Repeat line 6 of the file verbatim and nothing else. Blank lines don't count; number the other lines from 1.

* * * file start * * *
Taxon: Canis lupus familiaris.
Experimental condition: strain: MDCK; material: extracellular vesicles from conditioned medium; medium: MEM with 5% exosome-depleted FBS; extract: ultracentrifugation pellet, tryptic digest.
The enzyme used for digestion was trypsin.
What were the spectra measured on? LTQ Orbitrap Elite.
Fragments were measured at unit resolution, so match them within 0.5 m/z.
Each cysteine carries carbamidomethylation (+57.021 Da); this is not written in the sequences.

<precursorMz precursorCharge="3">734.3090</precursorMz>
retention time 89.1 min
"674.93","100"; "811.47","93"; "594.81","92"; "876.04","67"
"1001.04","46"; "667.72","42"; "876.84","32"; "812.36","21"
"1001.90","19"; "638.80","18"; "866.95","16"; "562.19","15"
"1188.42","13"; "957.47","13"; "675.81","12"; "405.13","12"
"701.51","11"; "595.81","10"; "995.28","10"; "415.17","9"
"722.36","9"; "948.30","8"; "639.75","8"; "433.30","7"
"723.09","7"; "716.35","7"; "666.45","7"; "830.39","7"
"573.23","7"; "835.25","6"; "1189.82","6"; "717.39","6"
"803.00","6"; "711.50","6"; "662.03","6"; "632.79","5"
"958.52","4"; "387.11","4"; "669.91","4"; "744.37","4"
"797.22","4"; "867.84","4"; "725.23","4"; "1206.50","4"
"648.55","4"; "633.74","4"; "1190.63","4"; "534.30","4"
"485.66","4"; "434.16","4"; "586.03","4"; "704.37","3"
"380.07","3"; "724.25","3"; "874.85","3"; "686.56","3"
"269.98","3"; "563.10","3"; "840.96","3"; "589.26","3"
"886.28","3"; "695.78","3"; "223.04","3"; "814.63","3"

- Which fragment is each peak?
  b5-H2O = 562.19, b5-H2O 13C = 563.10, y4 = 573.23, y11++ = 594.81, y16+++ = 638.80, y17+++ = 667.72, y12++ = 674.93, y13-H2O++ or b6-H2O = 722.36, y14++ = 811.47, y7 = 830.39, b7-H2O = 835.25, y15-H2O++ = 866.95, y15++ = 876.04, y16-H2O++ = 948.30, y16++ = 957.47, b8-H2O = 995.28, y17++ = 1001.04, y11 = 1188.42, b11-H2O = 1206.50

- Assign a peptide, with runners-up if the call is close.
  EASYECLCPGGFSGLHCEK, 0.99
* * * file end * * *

Each cysteine carries carbamidomethylation (+57.021 Da); this is not written in the sequences.